Skylights featured five times on Earth Science
Picture of the Day: 1
Photo of the Week.. Venus (the brighter) and Jupiter
shine together the evening of September 1, 2005, only 11 hours
before true conjunction, the approach to
which graced evening skies for days.
Astronomy news for the week starting Friday, October 14, 2005.
Skylights celebrates its quarter-millionth visitor.
The Moon begins the week late in its waxing
gibbous phase, then rolls through full the morning of Monday, October
17, when it will clip the Earth's shadow for a minimal partial eclipse that will be visible in the
morning hours in central and western North America and Hawaii.
Only a tiny bite will be taken out of the Moon's southern edge.
Look around 6 AM Mountain Daylight Time, 5 AM PDT, 2 AM in Hawaii.
The Moon will be at or near moonset in the Central Time Zone (7
AM). You'll have to look carefully to see this one. The remainder
of the week sees a waning gibbous Moon. The night of Tuesday the
18th, the Moon will rise above very bright reddish Mars (which comes
up over the eastern horizon in twilight around 7:30 PM Daylight
Time). The following night, the Moon will be to the east of the
planet, will rise to the left of it, and at the same time will be
to the south of the Pleiades
star cluster of Taurus.
Venus, brilliantly visible in the west in twilight, sets almost
an hour after Mars rises, so it is becoming at least possible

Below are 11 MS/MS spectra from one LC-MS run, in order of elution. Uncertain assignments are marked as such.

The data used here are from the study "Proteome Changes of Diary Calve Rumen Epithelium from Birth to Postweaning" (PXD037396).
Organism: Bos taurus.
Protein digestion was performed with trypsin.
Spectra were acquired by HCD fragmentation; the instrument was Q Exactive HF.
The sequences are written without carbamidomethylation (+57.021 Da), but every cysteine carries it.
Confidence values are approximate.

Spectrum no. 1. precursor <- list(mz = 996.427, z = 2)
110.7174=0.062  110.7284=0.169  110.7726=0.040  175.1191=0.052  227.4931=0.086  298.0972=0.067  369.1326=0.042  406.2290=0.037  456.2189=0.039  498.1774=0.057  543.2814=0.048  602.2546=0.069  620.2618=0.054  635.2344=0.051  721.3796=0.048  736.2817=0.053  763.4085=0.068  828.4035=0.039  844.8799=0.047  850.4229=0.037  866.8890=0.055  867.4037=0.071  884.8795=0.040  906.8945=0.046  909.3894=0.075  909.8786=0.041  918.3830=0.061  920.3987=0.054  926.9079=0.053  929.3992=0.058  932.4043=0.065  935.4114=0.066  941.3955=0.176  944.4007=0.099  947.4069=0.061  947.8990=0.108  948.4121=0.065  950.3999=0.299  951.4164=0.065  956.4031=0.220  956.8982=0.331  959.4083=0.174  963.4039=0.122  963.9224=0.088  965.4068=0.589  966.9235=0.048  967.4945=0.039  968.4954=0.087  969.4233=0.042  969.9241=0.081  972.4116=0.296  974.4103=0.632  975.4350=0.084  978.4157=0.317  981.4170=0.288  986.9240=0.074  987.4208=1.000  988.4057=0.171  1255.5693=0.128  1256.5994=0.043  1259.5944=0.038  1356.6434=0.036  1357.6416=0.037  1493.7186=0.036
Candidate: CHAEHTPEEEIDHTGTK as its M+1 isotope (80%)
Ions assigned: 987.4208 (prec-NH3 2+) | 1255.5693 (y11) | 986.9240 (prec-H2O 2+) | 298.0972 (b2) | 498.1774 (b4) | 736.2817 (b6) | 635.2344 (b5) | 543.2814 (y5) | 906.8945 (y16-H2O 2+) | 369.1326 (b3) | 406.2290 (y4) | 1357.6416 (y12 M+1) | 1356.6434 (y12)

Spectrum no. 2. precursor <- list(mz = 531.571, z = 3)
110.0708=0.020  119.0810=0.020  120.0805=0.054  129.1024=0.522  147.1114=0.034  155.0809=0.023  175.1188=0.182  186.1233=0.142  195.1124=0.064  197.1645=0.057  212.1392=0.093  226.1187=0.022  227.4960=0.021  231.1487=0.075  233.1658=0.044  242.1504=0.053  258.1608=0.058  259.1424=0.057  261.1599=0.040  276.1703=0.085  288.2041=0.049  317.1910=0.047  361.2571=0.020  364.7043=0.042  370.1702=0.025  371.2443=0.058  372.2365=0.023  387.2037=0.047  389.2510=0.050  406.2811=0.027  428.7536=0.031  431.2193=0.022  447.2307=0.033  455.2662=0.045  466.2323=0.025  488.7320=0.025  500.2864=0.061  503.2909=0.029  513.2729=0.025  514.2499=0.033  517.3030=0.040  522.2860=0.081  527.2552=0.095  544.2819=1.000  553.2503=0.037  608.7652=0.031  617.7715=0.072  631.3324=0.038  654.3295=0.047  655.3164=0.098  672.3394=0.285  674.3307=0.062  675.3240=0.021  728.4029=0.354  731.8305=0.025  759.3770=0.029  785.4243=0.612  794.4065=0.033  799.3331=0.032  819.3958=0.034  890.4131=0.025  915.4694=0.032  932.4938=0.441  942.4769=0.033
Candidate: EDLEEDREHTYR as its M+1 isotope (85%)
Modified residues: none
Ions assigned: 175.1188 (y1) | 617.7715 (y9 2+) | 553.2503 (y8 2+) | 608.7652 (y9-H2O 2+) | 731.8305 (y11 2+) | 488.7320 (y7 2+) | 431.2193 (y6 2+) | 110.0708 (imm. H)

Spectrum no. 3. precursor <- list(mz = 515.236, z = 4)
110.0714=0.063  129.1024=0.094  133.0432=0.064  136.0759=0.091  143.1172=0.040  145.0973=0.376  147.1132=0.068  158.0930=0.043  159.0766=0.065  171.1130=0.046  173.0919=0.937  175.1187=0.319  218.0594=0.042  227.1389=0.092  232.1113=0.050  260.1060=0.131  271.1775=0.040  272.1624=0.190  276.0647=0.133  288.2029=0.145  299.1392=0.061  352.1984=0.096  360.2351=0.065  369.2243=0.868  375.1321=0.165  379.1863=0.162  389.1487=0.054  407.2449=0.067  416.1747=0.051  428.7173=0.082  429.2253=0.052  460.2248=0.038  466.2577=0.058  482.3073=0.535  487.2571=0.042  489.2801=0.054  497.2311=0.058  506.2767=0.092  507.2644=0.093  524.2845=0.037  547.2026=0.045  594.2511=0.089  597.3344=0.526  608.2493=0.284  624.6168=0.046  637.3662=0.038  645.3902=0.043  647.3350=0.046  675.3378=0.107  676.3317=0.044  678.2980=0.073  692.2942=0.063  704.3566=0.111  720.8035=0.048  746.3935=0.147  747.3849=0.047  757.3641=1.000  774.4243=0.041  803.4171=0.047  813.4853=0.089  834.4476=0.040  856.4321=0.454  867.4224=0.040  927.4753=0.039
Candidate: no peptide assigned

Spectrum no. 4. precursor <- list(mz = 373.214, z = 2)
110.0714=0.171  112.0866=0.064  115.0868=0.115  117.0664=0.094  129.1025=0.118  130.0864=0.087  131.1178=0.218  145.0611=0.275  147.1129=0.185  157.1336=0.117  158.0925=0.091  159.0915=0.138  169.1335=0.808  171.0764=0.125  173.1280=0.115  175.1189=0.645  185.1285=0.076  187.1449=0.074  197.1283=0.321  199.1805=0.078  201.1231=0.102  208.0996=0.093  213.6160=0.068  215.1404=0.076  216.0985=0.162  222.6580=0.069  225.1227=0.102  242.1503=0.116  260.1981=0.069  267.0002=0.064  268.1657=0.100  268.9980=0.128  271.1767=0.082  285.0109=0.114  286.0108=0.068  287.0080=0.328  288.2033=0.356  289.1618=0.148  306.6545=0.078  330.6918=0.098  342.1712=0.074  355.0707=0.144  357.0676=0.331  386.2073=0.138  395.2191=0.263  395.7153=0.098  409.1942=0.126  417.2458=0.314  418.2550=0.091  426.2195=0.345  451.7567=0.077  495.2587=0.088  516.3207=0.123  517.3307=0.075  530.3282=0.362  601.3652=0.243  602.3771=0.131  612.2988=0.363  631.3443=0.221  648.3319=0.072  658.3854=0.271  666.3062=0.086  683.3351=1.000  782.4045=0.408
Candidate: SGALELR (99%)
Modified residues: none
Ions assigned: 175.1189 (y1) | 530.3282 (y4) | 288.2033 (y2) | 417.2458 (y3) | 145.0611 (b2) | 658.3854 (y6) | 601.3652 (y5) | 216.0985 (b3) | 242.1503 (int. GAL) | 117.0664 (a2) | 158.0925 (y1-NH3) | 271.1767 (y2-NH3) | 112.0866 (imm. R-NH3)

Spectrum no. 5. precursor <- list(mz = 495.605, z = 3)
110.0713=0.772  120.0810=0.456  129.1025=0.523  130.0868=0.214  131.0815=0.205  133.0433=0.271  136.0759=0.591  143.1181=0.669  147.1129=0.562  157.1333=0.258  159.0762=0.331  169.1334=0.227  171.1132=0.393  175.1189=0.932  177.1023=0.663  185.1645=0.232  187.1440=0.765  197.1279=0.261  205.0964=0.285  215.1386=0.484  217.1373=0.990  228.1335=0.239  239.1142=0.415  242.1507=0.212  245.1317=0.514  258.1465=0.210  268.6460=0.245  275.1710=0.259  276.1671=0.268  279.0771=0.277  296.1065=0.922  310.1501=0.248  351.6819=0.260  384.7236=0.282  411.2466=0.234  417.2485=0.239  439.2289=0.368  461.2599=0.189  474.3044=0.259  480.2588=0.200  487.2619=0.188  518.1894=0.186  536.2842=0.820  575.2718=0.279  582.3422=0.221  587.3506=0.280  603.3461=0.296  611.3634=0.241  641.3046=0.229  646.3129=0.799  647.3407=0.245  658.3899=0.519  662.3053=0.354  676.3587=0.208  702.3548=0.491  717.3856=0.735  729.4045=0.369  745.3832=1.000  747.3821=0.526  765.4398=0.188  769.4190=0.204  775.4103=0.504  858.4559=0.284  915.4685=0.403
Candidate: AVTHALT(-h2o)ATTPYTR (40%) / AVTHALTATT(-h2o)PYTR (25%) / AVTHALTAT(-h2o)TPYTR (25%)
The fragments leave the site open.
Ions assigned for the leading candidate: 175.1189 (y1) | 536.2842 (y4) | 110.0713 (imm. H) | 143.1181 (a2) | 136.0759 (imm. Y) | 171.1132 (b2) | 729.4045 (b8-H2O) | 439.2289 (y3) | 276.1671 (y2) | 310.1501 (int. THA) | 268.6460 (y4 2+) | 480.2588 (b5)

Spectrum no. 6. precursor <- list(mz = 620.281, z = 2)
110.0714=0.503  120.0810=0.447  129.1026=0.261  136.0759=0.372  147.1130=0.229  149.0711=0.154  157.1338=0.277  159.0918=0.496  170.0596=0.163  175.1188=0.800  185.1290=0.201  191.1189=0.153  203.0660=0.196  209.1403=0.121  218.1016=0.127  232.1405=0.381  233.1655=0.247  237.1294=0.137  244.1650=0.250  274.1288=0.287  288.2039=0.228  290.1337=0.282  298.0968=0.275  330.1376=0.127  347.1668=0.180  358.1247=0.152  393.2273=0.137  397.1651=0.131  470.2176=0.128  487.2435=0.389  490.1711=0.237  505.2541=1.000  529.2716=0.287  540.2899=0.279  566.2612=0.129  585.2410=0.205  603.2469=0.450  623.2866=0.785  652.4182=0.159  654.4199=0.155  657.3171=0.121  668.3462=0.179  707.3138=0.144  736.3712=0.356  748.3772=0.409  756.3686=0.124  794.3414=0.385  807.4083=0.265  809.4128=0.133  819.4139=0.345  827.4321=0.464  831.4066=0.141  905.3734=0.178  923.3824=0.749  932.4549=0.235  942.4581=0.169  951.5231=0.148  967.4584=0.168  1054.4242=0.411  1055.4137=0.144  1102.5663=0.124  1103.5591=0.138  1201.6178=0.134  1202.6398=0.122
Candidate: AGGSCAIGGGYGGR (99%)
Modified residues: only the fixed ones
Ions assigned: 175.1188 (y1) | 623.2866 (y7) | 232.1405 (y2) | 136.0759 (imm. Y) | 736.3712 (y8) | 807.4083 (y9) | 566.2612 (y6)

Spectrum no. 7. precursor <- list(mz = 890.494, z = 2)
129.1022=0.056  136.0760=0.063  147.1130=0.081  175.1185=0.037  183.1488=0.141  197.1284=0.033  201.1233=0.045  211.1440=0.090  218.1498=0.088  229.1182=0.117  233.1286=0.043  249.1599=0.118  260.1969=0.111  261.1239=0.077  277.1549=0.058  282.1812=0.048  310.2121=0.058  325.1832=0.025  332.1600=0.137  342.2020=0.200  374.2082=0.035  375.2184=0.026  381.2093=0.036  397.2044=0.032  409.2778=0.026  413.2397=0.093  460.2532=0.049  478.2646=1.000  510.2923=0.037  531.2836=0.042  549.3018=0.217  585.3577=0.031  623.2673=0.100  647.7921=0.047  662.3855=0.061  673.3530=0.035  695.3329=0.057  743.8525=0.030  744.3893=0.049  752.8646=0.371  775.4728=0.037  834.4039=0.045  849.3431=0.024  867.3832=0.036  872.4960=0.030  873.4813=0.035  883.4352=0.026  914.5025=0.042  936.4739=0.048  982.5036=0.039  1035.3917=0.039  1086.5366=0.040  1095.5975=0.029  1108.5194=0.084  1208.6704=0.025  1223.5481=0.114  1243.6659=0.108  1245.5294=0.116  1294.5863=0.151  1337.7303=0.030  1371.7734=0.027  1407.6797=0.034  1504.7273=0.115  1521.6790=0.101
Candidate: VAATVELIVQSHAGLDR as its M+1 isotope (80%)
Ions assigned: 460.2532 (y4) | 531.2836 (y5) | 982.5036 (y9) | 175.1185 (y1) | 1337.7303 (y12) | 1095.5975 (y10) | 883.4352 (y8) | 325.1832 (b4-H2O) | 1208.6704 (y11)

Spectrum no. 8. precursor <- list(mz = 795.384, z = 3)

(without horizon murk and obstructions) to see them in the sky at
the same time, at least figuratively, since they are actually
opposite each other as they briefly bookend the celestial sphere. Venus now also goes
down in a darkened sky, about half an hour after twilight ends.
During the day on Sunday the 16th, the planet passes 1.6 degrees to
the north of Antares in Scorpius. The evening of Saturday the
15th, the planet will be just to the west of the star, the
following night just to the east, the red supergiant and the
creamy-white planet making a fine color contrast. Back in the
other direction, to the east, Saturn
undergoes something of a transition to evening as it rises at local
midnight (1 AM Daylight Time) in Cancer to the east of Castor and Pollux in Gemini.
Orionid meteor shower, believed to be one of the two spawns of
Comet (the other May's
Eta Aquarids), runs for several days, peaking on the morning of
Friday the 21st. In a dark sky, the shower is quite good (perhaps
20 a minute), but a rather bright Moon will hamper much of the
The stars of the Andromeda
myth are now beautifully on stage. Look especially for the Great Square of Pegasus high to the east at
nightfall, appearing more like a giant diamond. Stretching out to
the northeast are the streams of bright stars that make the maiden
Andromeda herself, the constellation pointing the way to her
rescuer Perseus, whose star streams
stem from a prominent cluster
at the center. Farther to the northeast, watch for the rising of
Capella in Auriga, showing us that while fall
is now at hand, winter is not far behind.